Apple Shareholders Reject CEO Succession Proposal

Shareholders did right by Apple (Nasdaq: AAPL  ) today. They refused to vote up a proposal that would have required the board to name candidates to replace Steve Jobs as CEO, who is on his third medical leave since returning to the company in 1997.

Please don't misunderstand me. I'm not denigrating the proposal itself or the idea of a succession plan. The Central Laborers' Pension Fund of Illinois showed good intentions in pitching its proposal, but the requirements made it untenable. Here's the breakdown as provided on page 41 of Apple's proxy statement:

  • The Board of Directors will review the plan annually.
  • The Board will develop criteria for the CEO position, which will reflect the Company's business strategy and will use a formal assessment process to evaluate candidates.
  • The Board will identify and develop internal candidates.
  • The Board will begin non-emergency CEO succession planning at least 3 years before an expected transition and will maintain an emergency succession plan that is reviewed annually.
  • The Board will annually produce a report on its succession plan to shareholders.

Apple included a broad rebuttal to the proposal in the proxy, but in reality it comes down to just one line: "By publicly naming these potential successors, Proposal No. 5 invites competitors to recruit high-value executives away from Apple."

I'll understand if you think that sounds like an excuse, but according to data at LinkedIn, ex-Apple employees most often leave for Cisco Systems (Nasdaq: CSCO  ) , Google (Nasdaq: GOOG  ) , and -- wait for it -- Microsoft (Nasdaq: MSFT  ) .

You can bet the board has access to even more detailed statistics, and given the competitive nature of Apple's business, and the company's history of secrecy, it's not in the least surprising to see the Mac maker do whatever it can to hold onto its best talent. With Jobs sick, Apple's bench has never been more important.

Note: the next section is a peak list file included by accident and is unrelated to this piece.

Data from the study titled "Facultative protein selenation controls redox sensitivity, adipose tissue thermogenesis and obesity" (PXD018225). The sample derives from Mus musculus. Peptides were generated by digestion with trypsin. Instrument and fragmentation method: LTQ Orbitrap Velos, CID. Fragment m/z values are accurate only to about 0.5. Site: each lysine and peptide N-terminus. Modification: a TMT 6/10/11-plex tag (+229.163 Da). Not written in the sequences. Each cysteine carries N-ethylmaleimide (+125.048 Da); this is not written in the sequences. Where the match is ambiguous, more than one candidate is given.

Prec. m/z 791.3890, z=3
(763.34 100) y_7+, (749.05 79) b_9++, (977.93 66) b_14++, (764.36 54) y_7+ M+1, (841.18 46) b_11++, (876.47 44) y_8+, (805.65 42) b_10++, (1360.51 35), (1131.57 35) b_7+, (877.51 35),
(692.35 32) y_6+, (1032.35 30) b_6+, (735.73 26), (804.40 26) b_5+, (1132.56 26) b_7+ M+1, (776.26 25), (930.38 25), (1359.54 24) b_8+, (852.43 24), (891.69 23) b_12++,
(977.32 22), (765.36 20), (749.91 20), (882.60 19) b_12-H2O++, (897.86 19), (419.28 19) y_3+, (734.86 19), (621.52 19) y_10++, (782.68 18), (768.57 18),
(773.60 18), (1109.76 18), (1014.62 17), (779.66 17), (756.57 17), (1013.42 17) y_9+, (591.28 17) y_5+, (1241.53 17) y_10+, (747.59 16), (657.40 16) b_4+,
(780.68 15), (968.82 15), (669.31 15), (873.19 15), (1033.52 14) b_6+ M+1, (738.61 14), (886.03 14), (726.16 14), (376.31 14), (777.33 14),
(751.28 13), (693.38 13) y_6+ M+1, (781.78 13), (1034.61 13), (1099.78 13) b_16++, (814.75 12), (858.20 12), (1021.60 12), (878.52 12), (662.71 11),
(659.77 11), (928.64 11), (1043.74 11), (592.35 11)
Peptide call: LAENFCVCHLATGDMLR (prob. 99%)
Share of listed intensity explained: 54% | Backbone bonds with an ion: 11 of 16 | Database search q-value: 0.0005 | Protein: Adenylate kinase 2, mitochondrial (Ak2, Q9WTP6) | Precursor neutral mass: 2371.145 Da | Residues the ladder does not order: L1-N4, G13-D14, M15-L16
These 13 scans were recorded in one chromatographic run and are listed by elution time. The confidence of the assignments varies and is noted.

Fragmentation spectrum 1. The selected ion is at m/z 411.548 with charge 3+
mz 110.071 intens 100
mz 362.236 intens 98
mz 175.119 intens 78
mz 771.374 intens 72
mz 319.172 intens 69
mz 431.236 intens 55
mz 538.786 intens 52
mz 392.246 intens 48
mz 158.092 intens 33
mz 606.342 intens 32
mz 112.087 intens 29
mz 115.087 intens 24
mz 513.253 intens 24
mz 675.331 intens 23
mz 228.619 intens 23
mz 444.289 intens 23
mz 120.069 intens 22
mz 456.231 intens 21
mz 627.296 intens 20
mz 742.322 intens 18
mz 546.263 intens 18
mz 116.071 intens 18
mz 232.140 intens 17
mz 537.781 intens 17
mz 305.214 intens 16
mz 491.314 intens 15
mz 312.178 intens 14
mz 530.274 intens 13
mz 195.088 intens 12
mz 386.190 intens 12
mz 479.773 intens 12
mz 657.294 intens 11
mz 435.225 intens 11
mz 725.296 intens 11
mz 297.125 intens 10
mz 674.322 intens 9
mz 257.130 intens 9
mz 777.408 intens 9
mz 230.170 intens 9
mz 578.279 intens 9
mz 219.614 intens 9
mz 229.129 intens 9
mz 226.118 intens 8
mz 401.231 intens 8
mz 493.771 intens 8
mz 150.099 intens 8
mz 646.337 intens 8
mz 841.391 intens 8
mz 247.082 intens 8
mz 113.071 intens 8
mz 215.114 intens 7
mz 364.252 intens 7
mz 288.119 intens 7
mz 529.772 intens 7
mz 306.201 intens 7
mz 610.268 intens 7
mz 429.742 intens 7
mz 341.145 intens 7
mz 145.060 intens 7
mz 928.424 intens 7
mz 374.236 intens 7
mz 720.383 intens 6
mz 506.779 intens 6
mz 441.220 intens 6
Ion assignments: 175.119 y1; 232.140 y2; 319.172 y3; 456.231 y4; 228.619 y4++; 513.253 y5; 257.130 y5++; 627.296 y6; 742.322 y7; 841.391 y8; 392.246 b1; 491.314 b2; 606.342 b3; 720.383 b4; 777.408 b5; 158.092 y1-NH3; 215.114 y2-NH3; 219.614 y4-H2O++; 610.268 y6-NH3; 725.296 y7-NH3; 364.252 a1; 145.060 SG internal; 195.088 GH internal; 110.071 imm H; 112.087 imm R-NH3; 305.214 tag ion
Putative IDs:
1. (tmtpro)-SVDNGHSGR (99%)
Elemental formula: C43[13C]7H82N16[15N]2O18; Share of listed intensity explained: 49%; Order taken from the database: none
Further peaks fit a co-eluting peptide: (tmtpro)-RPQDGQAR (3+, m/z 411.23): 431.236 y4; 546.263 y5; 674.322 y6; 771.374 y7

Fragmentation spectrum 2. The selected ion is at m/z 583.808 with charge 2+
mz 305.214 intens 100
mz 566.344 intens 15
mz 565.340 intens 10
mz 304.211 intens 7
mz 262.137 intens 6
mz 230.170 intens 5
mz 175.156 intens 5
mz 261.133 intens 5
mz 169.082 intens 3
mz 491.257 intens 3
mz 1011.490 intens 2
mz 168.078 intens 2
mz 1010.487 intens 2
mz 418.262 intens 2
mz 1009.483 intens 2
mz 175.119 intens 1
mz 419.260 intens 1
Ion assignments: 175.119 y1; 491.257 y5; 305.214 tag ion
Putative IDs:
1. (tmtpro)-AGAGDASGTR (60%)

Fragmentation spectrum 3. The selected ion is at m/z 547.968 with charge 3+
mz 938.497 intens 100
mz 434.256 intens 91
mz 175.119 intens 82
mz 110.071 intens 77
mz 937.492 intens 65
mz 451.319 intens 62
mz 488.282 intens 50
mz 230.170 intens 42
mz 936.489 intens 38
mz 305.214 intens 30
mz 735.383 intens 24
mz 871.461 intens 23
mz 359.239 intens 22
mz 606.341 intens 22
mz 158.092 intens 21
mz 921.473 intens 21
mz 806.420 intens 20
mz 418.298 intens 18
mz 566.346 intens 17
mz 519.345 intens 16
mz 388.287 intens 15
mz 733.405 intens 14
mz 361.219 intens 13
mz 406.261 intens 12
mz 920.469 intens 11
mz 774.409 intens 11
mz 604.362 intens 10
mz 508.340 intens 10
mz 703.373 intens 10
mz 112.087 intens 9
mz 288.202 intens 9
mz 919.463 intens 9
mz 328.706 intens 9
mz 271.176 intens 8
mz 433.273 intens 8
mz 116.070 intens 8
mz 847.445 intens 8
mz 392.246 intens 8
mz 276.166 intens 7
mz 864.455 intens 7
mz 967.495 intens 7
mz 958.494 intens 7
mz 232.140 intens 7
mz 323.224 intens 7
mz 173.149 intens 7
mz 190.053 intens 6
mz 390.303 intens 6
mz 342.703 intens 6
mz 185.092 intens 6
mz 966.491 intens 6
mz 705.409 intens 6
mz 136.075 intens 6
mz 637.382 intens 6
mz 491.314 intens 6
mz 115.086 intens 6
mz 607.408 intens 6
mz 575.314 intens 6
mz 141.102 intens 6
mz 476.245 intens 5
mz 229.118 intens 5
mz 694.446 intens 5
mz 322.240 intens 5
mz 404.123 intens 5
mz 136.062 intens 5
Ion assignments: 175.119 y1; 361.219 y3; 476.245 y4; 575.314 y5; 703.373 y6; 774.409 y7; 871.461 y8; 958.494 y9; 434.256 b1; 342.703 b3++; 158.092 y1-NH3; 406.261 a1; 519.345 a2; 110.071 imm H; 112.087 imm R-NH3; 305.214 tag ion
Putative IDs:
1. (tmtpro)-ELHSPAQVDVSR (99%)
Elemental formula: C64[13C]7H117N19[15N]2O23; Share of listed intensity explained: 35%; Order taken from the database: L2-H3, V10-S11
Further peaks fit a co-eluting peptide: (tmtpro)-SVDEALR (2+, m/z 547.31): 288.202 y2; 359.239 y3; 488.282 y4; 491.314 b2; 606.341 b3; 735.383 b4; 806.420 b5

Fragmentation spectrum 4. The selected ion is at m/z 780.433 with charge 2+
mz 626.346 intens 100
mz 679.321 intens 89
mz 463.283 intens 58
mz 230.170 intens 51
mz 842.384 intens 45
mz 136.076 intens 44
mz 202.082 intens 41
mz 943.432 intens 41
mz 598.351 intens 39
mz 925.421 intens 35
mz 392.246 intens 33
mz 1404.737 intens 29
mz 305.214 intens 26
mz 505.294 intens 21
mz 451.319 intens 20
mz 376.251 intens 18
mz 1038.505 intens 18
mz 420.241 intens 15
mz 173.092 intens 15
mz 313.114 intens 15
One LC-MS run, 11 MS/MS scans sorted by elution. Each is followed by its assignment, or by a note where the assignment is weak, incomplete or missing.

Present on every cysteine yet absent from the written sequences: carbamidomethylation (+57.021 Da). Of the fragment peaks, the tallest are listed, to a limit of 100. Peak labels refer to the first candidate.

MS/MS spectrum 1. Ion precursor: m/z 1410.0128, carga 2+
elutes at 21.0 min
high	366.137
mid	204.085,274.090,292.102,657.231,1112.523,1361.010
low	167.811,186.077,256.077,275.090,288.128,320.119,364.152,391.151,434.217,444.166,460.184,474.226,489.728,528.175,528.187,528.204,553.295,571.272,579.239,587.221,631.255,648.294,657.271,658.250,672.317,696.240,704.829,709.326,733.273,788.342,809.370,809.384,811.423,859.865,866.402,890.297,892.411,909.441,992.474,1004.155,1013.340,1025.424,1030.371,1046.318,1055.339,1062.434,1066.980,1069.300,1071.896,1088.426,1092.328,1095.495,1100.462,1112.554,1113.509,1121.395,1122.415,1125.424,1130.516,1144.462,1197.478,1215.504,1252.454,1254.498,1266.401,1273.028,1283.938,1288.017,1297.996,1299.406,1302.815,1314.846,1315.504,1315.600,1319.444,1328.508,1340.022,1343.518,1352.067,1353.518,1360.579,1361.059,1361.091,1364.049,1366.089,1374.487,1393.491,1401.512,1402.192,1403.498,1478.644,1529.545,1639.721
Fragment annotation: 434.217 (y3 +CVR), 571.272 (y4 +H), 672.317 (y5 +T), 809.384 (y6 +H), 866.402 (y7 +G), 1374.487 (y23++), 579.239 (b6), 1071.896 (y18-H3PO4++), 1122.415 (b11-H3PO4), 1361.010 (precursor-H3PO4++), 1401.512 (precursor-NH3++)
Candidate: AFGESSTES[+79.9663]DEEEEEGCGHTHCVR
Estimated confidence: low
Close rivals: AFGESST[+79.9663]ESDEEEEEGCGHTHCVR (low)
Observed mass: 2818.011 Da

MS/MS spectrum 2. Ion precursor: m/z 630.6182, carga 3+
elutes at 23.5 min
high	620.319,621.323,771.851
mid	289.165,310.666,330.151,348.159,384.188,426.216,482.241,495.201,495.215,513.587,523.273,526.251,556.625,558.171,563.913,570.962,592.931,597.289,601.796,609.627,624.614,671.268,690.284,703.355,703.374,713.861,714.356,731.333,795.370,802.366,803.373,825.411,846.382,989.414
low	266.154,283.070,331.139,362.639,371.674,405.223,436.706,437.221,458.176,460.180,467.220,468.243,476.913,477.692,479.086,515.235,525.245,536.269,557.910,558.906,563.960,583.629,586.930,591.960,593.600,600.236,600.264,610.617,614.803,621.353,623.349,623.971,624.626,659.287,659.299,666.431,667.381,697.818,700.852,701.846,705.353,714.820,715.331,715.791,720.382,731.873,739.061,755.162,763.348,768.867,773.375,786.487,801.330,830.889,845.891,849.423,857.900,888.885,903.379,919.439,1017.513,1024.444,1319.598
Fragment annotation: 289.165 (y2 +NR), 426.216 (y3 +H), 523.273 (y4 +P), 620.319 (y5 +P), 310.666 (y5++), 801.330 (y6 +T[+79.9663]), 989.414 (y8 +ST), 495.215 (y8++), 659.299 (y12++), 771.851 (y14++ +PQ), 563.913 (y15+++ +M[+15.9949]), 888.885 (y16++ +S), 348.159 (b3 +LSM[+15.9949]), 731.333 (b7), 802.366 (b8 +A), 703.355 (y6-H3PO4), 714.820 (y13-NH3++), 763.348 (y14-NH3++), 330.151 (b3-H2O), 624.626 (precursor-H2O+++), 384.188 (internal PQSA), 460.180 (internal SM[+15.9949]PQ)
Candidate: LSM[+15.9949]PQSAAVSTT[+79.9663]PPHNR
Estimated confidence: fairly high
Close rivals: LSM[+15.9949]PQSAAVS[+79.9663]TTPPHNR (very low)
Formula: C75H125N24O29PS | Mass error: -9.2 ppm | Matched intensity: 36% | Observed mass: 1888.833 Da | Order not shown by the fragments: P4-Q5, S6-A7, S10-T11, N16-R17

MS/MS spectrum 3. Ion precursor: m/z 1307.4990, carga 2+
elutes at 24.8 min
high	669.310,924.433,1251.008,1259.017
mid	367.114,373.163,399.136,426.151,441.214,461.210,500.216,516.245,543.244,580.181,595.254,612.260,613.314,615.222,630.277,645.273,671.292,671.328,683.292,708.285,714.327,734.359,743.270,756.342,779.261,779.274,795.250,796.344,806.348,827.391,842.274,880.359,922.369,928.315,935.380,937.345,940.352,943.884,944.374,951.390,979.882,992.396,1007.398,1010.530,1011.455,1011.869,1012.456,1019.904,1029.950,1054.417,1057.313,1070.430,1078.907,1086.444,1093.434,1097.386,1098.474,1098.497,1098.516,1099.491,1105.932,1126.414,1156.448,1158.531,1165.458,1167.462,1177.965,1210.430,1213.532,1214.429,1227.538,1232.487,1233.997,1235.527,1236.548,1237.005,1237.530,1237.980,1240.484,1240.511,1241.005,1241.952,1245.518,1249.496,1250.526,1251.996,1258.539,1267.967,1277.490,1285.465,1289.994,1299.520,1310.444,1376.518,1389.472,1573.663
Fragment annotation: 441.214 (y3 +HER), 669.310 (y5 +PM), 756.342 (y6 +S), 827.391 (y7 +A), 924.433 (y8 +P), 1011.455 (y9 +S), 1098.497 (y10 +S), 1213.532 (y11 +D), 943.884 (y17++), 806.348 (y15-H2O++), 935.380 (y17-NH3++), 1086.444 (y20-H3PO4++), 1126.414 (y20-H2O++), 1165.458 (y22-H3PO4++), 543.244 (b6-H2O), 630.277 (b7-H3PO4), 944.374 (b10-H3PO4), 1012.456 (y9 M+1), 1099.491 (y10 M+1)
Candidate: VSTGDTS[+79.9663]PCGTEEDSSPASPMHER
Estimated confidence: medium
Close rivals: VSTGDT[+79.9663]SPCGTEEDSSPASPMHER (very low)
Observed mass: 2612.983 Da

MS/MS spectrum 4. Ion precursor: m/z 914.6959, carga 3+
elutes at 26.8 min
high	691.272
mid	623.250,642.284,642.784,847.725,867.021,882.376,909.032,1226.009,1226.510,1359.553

Do you agree? Disagree? Let us know what you think about Steve Jobs' health, the performance of Apple's board, and the need for a public succession plan using the comments box below. You can also rate Apple in Motley Fool CAPS.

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Fool contributor Tim Beyers is a member of the Rule Breakers stock-picking team. He owned shares of Apple and Google at the time of publication. Check out Tim's portfolio holdings and Foolish writings, or connect with him on Twitter as @milehighfool. You can also get his insights delivered directly to your RSS reader. We Fools may not all hold the same opinions, but we all believe that considering a diverse range of insights makes us better investors. The Motley Fool owns shares of Apple, Google and Microsoft and has written Apple puts and created a bull call spread position in Cisco. The Fool is also on Twitter as @TheMotleyFool. Its disclosure policy recently gave way to a successor.


Read/Post Comments (4) | Recommend This Article (7)

Comments from our Foolish Readers